Tom Jerso is a fairly fearsome sight to see lunging at you with a yard-long steel sword. He is not only large, he is impressively decorated. Jerso is wearing these clothes: brown leather boots tied with strips of leather thong, a long brown tunic made of coarse cloth, and a brown woolen kirtle—the knee-length sleeved shirt that tenth-century Norsemen used to pull over their heads. His sheepskin-lined scabbard is brown, too. He looks like a GIANT Advil.
Here at the National Museum of Denmark in Copenhagen, Jerso and his fellow Viking re-enactors sing ancient ballads, exchange oaths and rampage (politely), weapons glinting. With an action well-honed by experience, and a hand well protected by glove, another Viking—this one calling himself Ragnar Lodbrok (Hairy Breeches)—shoulders a broadax. His cloak, fastened by an iron brooch, is cornflower blue; his leggings are tucked into periwinkle pantaloons, craftily ripped at the knees. He looks like an Aleve.
More pain inflictors than relievers, these Danes are on hand for the final day of “Viking,” a major exhibition that reopens at the British Museum on March 6 and runs through June 22 before moving to Berlin in September. “Over the last few decades much new evidence has come out that has changed our perception of Viking culture,” says Anne Pedersen, a curator of the show.
Since 1980, the benchmark exhibitions on Vikings have keyed on their European homelands and their colonial incursion in the Atlantic islands (British Museum, 1980); Russia and the East (in Paris, 1992); and, to commemorate the 1,000-year anniversary of the Vikings’ arrival in North America, the expansion to Greenland and Vinland (Smithsonian Museum of Natural History, 2000). By focusing on the violence of Viking society, the new exhibition revives the traditional image of Vikings as Dark Age bad boys—Pillage People, if you will, who bullied Britain and France, and even made it as far as Baghdad.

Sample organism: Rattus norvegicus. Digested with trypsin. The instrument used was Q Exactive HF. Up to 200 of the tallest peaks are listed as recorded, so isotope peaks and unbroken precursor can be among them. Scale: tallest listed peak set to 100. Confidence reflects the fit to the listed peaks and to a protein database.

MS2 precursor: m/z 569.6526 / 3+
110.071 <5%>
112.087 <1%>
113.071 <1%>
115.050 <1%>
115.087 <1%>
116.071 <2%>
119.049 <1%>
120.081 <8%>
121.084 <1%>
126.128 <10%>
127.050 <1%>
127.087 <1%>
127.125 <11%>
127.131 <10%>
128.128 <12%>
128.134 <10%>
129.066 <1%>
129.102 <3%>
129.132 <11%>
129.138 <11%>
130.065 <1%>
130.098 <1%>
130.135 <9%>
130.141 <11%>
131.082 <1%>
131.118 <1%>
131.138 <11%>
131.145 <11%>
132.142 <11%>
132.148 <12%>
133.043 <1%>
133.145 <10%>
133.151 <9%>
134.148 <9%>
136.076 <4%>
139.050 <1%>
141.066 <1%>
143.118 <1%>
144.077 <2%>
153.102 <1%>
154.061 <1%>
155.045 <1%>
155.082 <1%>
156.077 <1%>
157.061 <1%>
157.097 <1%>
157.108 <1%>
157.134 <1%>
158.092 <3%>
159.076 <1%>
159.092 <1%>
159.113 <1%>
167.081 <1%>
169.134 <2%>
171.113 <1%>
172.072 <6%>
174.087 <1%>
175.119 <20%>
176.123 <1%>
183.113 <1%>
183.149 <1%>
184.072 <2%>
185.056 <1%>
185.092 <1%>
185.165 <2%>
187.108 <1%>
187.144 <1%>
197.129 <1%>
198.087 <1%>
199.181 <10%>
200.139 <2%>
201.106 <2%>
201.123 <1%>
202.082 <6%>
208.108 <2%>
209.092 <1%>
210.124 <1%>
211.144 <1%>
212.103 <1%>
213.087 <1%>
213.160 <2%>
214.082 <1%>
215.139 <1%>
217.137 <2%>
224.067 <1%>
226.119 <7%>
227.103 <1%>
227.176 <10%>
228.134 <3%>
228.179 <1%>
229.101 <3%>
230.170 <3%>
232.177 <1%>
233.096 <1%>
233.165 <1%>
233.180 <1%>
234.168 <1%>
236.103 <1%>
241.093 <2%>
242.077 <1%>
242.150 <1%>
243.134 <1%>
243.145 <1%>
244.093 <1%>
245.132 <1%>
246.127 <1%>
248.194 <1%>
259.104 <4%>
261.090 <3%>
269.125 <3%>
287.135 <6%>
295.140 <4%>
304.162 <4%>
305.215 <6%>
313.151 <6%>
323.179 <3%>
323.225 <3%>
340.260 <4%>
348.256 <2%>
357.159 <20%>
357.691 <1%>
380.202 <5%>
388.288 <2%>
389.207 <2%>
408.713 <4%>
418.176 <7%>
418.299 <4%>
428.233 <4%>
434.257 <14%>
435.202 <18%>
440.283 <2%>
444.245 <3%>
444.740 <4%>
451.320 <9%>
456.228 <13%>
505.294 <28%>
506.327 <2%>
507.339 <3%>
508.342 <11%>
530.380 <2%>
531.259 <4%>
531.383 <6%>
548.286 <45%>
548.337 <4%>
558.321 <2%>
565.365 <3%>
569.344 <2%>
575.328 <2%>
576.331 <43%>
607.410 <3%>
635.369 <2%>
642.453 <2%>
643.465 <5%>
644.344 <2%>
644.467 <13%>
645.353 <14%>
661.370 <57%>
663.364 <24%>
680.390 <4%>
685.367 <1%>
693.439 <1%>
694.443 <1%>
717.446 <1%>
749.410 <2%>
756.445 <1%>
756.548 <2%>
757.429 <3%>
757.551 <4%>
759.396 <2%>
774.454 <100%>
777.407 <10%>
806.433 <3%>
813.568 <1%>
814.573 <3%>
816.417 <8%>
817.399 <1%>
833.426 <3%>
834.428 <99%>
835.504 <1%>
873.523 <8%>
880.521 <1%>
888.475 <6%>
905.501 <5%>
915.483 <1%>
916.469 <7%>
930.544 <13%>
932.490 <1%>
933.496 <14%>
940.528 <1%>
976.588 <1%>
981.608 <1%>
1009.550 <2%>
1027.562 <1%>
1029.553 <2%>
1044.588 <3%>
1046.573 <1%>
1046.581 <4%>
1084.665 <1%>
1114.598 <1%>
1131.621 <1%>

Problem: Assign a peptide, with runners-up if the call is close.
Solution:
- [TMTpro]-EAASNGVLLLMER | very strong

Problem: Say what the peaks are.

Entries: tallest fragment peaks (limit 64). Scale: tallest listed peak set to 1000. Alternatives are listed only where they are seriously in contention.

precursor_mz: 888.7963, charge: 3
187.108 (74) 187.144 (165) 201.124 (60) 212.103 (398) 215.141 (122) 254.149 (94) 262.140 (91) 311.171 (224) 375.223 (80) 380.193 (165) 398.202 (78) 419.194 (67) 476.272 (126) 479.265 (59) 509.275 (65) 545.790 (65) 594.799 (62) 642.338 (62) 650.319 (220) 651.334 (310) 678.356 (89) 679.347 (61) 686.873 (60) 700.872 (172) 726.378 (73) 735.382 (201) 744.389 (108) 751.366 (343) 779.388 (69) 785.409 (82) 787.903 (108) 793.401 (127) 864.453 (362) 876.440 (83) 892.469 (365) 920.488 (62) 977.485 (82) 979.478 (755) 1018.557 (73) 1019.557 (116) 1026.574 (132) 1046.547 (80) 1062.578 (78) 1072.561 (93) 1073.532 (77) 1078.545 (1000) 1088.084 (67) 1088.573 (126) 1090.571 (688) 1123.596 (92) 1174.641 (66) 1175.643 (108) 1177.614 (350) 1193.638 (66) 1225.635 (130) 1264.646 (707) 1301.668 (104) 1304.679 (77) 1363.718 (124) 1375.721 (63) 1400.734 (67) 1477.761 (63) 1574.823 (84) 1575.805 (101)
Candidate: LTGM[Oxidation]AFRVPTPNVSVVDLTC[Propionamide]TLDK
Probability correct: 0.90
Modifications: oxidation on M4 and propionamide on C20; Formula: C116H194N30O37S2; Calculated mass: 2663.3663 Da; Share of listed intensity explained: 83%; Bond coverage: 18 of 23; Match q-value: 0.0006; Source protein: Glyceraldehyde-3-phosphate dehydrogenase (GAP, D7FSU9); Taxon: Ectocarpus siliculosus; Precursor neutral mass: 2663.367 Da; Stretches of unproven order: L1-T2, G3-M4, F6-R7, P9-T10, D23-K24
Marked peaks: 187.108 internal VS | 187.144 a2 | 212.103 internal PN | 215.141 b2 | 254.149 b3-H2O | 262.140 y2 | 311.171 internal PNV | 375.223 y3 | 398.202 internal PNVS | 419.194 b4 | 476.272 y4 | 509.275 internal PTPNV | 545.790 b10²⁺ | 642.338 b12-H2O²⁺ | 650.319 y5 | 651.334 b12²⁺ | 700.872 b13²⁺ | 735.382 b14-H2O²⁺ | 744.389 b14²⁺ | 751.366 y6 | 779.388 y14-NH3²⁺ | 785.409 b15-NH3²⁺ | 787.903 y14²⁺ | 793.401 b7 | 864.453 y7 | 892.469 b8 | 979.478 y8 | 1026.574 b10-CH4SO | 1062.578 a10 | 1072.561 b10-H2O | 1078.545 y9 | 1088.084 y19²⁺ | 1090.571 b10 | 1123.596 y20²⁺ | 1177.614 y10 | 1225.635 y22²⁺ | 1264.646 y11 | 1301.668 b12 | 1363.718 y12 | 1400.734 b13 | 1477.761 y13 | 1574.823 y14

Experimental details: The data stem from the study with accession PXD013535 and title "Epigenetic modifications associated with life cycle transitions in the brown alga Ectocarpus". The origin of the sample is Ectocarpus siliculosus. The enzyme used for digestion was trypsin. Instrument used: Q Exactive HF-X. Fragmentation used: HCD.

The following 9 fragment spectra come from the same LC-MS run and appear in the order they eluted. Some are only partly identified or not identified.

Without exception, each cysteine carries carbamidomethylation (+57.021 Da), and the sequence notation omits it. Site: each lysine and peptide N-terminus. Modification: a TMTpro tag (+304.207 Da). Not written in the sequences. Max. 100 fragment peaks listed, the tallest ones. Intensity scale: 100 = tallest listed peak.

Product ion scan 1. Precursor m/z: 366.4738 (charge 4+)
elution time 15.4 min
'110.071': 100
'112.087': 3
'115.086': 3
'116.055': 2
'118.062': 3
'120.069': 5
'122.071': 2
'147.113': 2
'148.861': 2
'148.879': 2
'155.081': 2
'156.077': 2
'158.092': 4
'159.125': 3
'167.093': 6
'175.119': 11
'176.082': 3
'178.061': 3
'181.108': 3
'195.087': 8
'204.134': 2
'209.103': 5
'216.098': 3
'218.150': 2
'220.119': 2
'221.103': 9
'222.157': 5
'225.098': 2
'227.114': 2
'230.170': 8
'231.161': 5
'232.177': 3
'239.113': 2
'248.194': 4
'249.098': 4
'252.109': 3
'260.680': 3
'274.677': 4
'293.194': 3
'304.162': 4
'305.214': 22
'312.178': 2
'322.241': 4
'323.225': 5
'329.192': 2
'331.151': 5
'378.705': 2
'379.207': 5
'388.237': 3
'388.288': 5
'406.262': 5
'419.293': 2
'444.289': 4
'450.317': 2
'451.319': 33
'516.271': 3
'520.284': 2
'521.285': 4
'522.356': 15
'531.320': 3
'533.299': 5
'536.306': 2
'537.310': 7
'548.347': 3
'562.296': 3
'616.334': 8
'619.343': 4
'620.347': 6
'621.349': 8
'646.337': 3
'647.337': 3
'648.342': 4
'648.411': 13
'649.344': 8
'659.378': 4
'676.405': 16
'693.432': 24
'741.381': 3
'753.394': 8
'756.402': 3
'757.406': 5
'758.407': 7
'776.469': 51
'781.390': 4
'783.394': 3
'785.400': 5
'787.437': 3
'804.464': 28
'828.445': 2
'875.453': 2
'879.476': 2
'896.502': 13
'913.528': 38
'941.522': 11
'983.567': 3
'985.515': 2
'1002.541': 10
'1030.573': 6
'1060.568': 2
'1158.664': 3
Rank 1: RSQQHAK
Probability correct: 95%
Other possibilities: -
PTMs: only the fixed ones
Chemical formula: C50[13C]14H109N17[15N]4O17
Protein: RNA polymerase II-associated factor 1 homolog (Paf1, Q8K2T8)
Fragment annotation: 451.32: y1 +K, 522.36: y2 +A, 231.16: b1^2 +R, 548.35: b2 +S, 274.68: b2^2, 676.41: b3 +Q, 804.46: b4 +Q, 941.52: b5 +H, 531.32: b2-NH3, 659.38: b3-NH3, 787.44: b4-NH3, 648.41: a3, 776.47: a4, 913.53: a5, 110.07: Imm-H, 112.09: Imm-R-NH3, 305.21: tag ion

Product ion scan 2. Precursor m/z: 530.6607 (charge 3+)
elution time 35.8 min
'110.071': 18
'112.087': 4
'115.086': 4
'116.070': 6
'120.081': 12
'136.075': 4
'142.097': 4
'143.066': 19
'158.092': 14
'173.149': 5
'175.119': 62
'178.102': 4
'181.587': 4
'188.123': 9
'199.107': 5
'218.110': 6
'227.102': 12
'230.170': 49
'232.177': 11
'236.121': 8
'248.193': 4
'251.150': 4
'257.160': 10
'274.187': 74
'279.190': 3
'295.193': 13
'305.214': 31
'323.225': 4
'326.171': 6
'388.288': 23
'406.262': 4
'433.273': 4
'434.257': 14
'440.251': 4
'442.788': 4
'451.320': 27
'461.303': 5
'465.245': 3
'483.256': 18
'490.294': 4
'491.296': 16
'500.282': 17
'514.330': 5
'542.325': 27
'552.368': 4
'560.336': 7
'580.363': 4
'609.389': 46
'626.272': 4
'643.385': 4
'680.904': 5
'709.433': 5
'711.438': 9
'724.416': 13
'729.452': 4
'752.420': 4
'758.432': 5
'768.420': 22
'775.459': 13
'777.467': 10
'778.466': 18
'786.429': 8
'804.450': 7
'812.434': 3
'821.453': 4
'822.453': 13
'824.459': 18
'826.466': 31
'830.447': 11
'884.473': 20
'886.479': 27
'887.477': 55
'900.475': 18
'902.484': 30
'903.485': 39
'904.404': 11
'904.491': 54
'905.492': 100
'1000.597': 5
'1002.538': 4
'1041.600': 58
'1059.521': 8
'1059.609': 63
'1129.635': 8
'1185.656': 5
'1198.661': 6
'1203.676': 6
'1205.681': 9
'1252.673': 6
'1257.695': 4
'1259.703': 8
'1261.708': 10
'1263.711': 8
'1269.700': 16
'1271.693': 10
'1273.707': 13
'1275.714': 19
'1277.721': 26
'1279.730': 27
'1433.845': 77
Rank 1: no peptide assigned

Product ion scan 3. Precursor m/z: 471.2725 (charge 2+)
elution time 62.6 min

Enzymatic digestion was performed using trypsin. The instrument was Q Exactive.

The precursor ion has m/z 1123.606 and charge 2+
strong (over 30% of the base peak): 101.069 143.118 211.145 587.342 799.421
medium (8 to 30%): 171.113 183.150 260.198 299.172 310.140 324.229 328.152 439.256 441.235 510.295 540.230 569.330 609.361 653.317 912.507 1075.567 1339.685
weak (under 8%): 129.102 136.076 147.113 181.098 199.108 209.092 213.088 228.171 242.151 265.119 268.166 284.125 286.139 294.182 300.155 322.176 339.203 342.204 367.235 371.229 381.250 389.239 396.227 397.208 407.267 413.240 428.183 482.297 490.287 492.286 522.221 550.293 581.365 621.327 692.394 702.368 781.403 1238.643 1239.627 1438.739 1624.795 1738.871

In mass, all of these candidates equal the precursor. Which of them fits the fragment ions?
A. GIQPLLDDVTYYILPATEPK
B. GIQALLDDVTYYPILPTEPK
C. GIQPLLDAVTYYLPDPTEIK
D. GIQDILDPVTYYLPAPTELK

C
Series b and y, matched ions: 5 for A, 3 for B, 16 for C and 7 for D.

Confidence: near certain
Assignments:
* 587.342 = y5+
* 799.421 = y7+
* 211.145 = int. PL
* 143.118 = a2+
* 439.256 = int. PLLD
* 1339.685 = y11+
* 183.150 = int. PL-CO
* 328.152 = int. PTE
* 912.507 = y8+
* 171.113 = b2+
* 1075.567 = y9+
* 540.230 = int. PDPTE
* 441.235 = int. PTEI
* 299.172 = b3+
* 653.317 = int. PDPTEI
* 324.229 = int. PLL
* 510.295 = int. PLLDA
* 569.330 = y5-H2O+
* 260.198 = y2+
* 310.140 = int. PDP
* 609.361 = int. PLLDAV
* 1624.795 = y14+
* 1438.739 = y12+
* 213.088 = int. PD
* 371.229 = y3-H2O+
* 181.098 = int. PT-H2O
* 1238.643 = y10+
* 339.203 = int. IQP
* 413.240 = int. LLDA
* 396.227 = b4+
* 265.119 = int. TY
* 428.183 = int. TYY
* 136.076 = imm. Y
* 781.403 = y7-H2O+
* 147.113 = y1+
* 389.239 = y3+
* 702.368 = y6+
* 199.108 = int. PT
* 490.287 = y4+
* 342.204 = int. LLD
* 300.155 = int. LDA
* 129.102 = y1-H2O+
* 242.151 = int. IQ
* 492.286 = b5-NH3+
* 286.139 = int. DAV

The showstopper is a Viking warship whose surviving timbers are on display for the first time. One hundred twenty-one feet from prow to stern, the boat was capable of carrying 100 troops at speed. It was discovered by chance in 1996, about a lance throw from the Viking Ship Museum in Roskilde, Denmark. “Warships of this kind are comparatively rare finds, and this is the largest known,” says Neil Price, a professor of archaeology at the University of Aberdeen in Scotland. “It serves as a symbol of the Viking raids, and also an indicator of the sophistication of the societies that launched them.”
Lithe, narrow longships, praised in sagas, allowed the Vikings to enter countries through rivers, and it’s this access that enabled them to make lightning attacks on unsuspecting coastal hamlets and plunder parts of three continents. With sailing ships and their capability to beat to windward, the whole world was brought within reach. No wonder British Museum director Neil MacGregor has said the exhibition’s centerpiece is an “11th-century weapon of mass destruction.”
They journeyed boldly;
Went far for gold,
Fed the eagle
Out in the east,
And died in the south
—Gripsholm Rune-Stone (c. 1050)
Vikings were a Germanic bunch made up of Danes, Swedes, Norwegians and Gauls who, during the late eighth century, swept south across the Baltic Sea in search of land, slaves, gold and silver. They were pagans in a Christian Europe, replete with gruesome rituals. In their world, power and influence were tribal, and rule was sustained though clan, trade and military might.
In the Old Norse language, Viking may have meant “men of the bays”— sheltered coves were where they lay in ambush of merchant ships. Price likens them to 17th- and 18-century pirates—an idea that could radically change how we see the beginnings of the great raids, and how they reflect what was happening in Scandinavia at the time.